There are a lot of amazing specimens of American art hanging in the various politicians’ offices too – maybe a topic for a future blog post. And I’m not an art historical expert by any means, so please chime in if you have corrections or anything else to add!
Lately, I’ve been coveting this gorgeous red satchel version of the Celine Luggage tote seen on Atlantic-Pacific:
She also has a bigger version of the Luggage tote, seen here. However, this purse is far, far outside my budget. But, J. Crew is not! And their new Tillary tote is a great alternative, ringing in at a still substantial $328 – a good digit less than the Celine:
I was also happy to find that someone else has basically written the blog post I meant to write, on the law of inspiration vs. piracy. According to The Fashion Law, the Innovative Design Protection and Piracy Prevention Act (IDPPPA) would permit this kind of reinterpretation. IDPPPA, introduced by Sen. Schumer of New York and endorsed by CFDA, was apparently reported favorably out of the Senate Judiciary Committee in 2010 but then languished; it has since been re-introduced in the House in the 112th Congress by Rep. Goodlatte of Virginia. I haven’t read and analyzed the bill(s), but the opinions on the Internet are, unsurprisingly, divided: one fashion lawyer/commentator I found thinks IDPPPA will only harm the fashion industry by adding burdensome litigation costs, and that originality standards will be difficult, if not impossible, to prove or enforce. This is not my area of expertise, but from what I’ve read and observed in the arena of art and copyright, courts are extremely ill-equipped to judge what amounts to original reinterpretation, fair use, or artistic appropriation.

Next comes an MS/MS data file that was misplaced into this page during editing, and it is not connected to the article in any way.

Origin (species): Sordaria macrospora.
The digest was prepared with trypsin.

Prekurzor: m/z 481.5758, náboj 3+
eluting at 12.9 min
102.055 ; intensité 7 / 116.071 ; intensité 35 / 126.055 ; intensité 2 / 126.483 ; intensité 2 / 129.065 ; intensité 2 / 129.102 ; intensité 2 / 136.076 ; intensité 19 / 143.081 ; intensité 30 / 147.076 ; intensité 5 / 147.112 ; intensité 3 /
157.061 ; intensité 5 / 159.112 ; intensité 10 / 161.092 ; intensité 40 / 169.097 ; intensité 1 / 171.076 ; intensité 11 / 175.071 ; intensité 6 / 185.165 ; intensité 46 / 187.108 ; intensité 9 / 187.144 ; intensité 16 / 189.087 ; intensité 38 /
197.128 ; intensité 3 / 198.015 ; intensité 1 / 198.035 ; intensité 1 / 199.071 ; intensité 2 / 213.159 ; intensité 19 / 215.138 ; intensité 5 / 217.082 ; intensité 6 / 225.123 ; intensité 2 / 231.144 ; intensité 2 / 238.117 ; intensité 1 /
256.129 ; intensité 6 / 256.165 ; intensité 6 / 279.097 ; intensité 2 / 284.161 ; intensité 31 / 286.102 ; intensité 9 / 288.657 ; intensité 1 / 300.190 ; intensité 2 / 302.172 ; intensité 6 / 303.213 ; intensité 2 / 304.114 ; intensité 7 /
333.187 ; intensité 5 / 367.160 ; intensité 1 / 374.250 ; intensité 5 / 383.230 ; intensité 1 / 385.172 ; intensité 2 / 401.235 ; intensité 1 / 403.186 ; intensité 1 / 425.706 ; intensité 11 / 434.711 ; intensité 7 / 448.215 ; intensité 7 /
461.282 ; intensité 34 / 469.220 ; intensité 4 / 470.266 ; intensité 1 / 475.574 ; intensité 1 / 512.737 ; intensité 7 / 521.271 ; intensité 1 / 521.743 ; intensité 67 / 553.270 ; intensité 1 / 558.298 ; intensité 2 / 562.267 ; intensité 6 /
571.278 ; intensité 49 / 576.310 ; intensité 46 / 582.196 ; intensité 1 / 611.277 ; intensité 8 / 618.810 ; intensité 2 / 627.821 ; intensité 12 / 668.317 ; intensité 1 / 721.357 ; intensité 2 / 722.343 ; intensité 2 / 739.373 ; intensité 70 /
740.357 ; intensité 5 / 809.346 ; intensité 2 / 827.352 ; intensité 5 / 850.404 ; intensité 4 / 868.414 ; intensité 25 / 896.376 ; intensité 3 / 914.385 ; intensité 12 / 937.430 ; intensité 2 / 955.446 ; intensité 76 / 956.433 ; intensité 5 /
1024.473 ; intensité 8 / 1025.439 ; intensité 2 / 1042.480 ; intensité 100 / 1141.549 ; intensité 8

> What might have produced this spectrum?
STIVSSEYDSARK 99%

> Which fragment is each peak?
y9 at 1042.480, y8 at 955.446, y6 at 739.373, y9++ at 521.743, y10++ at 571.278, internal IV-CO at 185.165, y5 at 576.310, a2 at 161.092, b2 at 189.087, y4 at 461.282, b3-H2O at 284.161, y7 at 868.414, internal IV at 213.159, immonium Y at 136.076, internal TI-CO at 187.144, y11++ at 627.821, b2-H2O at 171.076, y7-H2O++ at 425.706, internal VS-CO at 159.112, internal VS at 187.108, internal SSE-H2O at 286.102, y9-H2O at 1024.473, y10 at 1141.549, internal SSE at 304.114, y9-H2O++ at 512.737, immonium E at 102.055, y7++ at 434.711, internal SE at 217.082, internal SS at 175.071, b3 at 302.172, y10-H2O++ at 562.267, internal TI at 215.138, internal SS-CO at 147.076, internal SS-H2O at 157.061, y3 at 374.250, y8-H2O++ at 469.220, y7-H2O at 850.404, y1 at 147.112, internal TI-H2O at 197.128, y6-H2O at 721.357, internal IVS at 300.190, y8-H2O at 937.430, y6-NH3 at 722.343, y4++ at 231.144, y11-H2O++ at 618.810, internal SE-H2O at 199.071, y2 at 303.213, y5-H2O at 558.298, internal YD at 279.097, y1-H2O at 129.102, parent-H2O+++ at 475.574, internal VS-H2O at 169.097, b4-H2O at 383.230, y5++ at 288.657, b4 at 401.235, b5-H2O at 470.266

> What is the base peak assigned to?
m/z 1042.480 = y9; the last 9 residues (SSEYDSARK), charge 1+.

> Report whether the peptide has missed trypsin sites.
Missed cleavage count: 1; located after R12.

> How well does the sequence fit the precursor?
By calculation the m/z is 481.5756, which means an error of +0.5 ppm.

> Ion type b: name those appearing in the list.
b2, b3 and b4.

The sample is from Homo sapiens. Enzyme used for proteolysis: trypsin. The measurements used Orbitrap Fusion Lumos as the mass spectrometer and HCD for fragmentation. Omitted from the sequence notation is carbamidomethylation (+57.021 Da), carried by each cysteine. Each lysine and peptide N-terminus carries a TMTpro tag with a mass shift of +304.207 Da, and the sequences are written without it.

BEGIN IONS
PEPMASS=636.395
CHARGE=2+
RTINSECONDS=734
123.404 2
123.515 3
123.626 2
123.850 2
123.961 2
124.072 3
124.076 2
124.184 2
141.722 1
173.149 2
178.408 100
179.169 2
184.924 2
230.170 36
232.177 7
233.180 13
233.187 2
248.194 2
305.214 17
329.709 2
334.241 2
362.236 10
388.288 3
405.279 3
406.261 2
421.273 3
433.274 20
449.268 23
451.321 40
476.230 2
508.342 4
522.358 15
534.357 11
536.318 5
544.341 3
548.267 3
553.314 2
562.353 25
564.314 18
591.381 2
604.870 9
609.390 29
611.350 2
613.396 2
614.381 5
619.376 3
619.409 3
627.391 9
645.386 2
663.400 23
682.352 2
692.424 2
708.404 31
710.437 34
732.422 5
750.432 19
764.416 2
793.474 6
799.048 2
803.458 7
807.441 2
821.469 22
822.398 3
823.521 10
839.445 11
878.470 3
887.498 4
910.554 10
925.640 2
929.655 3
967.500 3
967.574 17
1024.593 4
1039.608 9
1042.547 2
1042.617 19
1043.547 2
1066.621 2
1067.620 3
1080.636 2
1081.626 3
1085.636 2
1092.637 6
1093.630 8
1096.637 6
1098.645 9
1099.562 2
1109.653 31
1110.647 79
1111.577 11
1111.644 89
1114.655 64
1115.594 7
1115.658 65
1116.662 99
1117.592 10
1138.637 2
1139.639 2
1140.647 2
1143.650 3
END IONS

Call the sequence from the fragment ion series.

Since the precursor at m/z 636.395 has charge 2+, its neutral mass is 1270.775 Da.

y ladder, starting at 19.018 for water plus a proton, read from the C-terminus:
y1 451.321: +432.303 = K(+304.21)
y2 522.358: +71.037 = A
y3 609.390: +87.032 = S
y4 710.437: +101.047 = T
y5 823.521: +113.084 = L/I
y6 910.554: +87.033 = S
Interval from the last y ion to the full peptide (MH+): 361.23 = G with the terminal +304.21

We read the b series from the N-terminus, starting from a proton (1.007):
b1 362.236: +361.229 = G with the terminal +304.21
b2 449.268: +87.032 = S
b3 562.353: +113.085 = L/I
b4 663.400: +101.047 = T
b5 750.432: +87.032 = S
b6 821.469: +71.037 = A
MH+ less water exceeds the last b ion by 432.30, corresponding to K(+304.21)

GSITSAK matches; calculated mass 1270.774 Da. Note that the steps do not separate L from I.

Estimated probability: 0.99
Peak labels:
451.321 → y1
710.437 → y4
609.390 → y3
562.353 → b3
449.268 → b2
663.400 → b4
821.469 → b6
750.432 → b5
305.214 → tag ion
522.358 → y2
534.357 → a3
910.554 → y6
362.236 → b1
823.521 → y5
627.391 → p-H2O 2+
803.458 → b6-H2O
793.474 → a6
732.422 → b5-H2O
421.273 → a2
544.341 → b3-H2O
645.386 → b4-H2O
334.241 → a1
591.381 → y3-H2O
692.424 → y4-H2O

Anyways, my foray into the world of purse blogging today has yielded a couple other high/”low” purse observations:
The Reed Krakoff Atlantique tote ($1,490) has a pretty similar silhouette to the Celine:
On his blog, Hendrik Hertzberg seconds the sensible call for a Alexander Hamilton biopic. I am likewise pretty amazed that this has never been done, as Hamilton is clearly a fascinating and dramatic character. Relatedly, I am a bit surprised at how many times J. Edgar Hoover has been portrayed in the cinema. (In his New Yorker review, David Denby notes that in addition to Leonardo DiCaprio, “Broderick Crawford, Ernest Borgnine, and Bob Hoskins have played Hoover.”) He’s undisputedly an interesting character — it’s just that he’s such a relatively recent historical figure. You’d think we’d have long since exhausted the cinematic potential of the Founding Fathers’ stories, but Hollywood just doesn’t seem interested.
Although it’s not a film, HBO’s 2008 John Adams miniseries deserves a mention in this discussion. I missed it when it first came out because I’m not an HBO subscriber, but I recently watched it on DVD. I found it to be pretty poorly dramatized, but it did a decent job of narrating the politics of the revolution and the founding. By the end – or the middle, really – of the miniseries, I was pretty sick and tired of John Adams, and would have gladly welcomed a spinoff on Hamilton (or Jefferson!). I’d also be really interested to watch a movie about John Madison, who sounds like a delightful crank.
Anyways, the other reason for making this blog post was to share with the Internet this fabulous screencap I took while I was watching John Adams. In light of current events, it seems appropriate to put this out there. I think the supercommittee should have a giant still of this projected over them, so that they may better imagine how they’re making John Adams roll in his grave, or at least make this tragic face (in reaction to hearing Hamilton’s pitch to create a national debt):
I saved this image months ago, thinking that eventually I would come up with some brilliant image macro for it, but alas, image macros are not really my medium. I did make it a little more Internet-appropriate though: